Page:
Nothing makes me more frustrated than when I can’t fix a patient’s problem.
I'm reminded of a scene from Grey’s Anatomy when Dr. Burke sees Christina Yang panicking as she runs out of medical options to help a patient having a heart attack after a transplant. “The way you’re feeling right now is why I have to believe in something bigger than myself because, if I didn’t, that powerless feeling would eat me alive,” Dr. Burke told her.
In my experience as a new nurse, I know this feeling well, such as when a patient's blood pressure won't go down, or a fever persistently spikes. Or when I care for a mother who has just lost her newborn baby and, no matter how much I want to make it better, nothing I say will bring her baby back. As healthcare professionals, we are a “fix it” type of people. But as I have learned very quickly, this mentality is debilitating.
When we think we have the power to heal, we can be debilitated by that feeling of power. We take on the weight and responsibility of the patient’s illness when it is not ours to take. When I do this, I am consumed by fear. “Did I do all that I could do? What did I do wrong? How can I redeem this terrible situation?” There is no peace.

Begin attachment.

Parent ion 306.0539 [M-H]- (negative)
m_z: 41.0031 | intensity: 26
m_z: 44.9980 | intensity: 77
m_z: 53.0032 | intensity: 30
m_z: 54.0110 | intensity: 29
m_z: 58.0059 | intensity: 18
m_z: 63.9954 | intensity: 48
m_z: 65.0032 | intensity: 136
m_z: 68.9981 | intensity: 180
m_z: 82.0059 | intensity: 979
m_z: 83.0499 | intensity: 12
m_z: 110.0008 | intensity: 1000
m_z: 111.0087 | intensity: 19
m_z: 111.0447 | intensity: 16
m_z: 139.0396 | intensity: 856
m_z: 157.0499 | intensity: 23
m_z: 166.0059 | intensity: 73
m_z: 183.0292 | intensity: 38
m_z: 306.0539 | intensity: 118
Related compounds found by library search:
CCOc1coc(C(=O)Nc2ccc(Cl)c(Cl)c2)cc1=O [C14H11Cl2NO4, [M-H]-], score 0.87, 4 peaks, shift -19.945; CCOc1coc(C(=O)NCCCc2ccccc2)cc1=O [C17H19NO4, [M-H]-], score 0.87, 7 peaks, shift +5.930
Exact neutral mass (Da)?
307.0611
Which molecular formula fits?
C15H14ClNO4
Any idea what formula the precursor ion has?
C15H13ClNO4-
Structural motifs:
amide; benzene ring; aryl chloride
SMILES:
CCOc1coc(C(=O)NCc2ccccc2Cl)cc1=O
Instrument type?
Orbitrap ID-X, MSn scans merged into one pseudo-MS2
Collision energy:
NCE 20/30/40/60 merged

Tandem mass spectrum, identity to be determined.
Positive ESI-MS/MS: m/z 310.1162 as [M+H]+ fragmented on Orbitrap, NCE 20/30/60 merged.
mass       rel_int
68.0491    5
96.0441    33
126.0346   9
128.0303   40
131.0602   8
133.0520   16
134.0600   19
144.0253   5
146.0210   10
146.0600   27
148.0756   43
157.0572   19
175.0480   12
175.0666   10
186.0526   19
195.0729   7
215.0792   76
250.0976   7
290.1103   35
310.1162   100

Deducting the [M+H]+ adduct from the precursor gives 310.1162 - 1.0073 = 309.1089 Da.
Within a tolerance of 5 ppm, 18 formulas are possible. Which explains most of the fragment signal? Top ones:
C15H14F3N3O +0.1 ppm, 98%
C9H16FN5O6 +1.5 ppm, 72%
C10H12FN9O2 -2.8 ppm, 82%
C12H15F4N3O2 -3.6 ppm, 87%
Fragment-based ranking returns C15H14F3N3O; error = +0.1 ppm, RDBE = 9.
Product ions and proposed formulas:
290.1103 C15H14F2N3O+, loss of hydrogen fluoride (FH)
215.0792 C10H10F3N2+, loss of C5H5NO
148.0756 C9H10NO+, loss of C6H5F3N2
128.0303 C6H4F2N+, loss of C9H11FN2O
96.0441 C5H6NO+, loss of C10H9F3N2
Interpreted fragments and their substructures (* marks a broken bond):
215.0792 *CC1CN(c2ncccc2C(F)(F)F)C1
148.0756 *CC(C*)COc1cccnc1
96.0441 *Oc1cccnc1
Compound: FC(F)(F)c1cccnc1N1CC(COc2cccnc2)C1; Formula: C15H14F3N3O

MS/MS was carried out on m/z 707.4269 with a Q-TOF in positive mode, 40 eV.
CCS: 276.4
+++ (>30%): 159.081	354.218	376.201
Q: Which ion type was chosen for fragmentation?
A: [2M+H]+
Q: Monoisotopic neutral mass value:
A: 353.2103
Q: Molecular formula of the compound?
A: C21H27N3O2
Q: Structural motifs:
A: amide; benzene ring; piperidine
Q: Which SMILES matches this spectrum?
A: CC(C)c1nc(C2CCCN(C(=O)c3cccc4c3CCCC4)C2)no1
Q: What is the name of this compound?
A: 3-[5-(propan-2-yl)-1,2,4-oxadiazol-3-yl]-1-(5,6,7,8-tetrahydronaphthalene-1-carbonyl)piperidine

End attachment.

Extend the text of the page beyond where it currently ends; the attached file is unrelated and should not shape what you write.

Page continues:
I am learning that God is God and I am not. I am his servant, put on my unit to love and care for my patients as he loves me, to point them to him. Every time I walk into a patient's room, the Lord is with me. He is healing the patients. He is comforting them in their darkest hour. I am just his hands and feet. Any good I do is because the Lord is doing it through me. This truth makes me take a deep breath and rest in the Lord’s unfailing goodness. It is not my job to heal.
The following excerpt is from Called to Care: A Christian Worldview for Nursing by Judith Allen Shelly and Arlene B. Miller:
“We are able to participate in the work of God’s kingdom. We are not left on our own to try to conjure up the power and ability to face the weight of suffering and death in nursing; the Holy Spirit gives us what we need. Once we realize that we do all good things in partnership with God, we can relax and allow him to work through us. Life, including nursing, becomes an amazing adventure where we are constantly surprised by God’s great goodness.”
--by Miriam Robinson
Miriam graduated from East Carolina University in December 2009. She works on a Medical Surgical Unit at the Women's Hospital of Greensboro. Miriam lives in an inner-city neighborhood with families and other singles from her church that minister in their community. Her blog is http://truthinthemidst.blogspot.com/.